The Short Historic Life of Randy Shilts Essays, Features
The Journalist of Castro Street is the result of copious research and interviewing, though Stoner does not use the narrative style that makes some biographies read like novels. It’s a book by a professor of communication studies about a journalist. It looks at the ethical choice Shilts faced between objectivity and advocacy.
The Paris Cruising Scene in 1750 Essays, Features
We are currently digesting abundant information about the networks of men the police called ‘sodomites’ before 1750 and ‘pederasts’ after that year.
Rev. Bentley’s Man of Curious Habits Essays, Features
Bentley knew Gibaut as a parishioner and as a student at Harvard when he entered in 1782, but the first mention of the young Gibaut in Bentley’s diaries was in 1786, when he was in trouble at Harvard (for reasons unknown; a reference to “bad habits”). However, Bentley wrote to the president of the university:More
‘Warm Brothers’ in 18th-century Berlin Essays, Features
Briefe über die Galantieren von Berlin has none of the militancy of the Encyclopedists. The polemic intent of the latter is charted by Robert Darnton in his Forbidden Best-Sellers of Pre-Revolutionary France (1995). The Austrian officer’s letters are leagues behind a work such as Thérèse philosophe (1748), for instance, in which free thinking is associatedMore
‘The sapphic is far from a site of silence.’ Features, Interview
SUSAN S. LANSER, professor emerita of English, Gender and Sexuality Studies, and Comparative Literature at Brandeis University, is a specialist in 18th-century European literature, with a focus on women writers and issues related to gender and sexuality.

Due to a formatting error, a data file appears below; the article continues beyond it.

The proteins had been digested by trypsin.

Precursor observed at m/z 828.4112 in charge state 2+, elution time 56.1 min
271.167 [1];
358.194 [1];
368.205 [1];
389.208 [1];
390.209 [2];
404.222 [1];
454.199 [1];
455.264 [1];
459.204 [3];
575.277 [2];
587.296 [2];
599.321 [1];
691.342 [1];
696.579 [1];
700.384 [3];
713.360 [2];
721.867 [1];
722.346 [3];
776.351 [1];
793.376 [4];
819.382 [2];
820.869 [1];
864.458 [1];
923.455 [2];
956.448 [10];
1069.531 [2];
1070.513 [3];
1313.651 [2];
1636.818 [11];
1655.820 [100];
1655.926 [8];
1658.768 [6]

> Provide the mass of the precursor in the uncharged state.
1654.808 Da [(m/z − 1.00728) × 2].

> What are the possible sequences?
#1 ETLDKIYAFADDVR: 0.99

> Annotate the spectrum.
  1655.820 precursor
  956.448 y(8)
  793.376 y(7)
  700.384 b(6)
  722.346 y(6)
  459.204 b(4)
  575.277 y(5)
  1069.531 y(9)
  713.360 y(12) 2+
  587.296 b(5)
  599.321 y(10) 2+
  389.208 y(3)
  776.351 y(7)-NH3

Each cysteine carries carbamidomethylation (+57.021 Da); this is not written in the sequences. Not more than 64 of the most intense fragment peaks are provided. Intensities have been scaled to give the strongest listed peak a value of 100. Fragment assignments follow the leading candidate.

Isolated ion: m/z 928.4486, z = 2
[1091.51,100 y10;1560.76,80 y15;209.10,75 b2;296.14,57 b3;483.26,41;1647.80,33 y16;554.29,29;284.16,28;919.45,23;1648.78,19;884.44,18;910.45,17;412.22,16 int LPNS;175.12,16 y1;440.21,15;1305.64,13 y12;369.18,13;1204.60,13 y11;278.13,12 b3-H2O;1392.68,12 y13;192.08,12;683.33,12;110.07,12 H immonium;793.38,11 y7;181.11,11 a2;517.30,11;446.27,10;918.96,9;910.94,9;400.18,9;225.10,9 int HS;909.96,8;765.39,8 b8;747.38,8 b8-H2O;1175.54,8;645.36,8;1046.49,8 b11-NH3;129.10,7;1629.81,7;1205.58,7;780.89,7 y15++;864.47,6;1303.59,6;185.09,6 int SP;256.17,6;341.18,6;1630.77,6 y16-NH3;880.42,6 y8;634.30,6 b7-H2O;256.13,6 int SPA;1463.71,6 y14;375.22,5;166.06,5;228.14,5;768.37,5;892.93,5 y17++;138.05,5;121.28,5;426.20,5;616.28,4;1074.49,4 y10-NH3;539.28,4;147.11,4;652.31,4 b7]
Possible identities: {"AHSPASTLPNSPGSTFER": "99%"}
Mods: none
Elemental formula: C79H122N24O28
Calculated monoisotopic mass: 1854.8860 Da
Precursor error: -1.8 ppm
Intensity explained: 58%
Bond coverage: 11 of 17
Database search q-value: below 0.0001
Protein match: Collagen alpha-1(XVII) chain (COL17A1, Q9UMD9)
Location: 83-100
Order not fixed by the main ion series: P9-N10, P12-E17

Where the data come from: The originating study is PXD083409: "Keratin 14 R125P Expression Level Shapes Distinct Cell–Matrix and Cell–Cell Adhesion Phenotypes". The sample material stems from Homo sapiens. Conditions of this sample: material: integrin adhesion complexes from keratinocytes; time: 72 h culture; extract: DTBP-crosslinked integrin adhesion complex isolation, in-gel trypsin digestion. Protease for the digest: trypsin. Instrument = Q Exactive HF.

Cyrano’s Sodomitical Circle Essays, Features
THIS YEAR marks the 400th anniversary of the birth of Cyrano de Bergerac, but not the one you have in mind. Edmond Rostand’s hit play of 1897 invented an ultra-Romantic Cyrano, a magniloquent swashbuckler with a promontory of a nose. Hopelessly in love with his cousin Roxane, he sacrifices himself so she may wed theMore
Short Reviews Book Review, Briefs
In this new volume, [Peter Ackroyd has] written a concise history of “gay London” over two millennia. He begins with Londonium, the Roman city at the northern extreme of the Empire, and continues chronologically up to recent times.
A Novel Biography Book Review
The novel, Life of David Hockney, explores Hockney’s romantic relationships in detail. One longtime partner, Peter, is a student in a class Hockney teaches in L.A., “still a teenager” who came to the class by accident.
Grindr World Book Review
People I’ve Met from the Internet puts Van Dyck in the company of Rechy, Samuel Steward, and even Christopher Isherwood (especially his reconstructed diary, Lost Years) as experimental chroniclers of queer lives and times. The creativity of the form seems like something readers may wish they’d thought of themselves.
You Could Get Beat Up Book Review
In the era before Stonewall, when gay men were forced to lead closeted lives, those who sought to express their sexuality, however furtively, were often victimized and even murdered for doing so. The press coverage of such attacks on gay men was distorted and sensational, and they often turned the victim into the criminal. InMore
You’re on Your Own Book Review
While Madden hints that she was at least a little embarrassed that her mother was her father’s mistress, she nonetheless enjoyed the perks: Her father was a man of means and showered gifts and privileges on his daughter, including lavish vacations, horses, private schools, and the latest toys.
The Great Secret Book Review, Religion
Martel’s book made the cover of Le Point (Feb. 14, 2019), France’s answer to Time magazine.
Trials of the Plague Generations Book Review, Stonewall Memo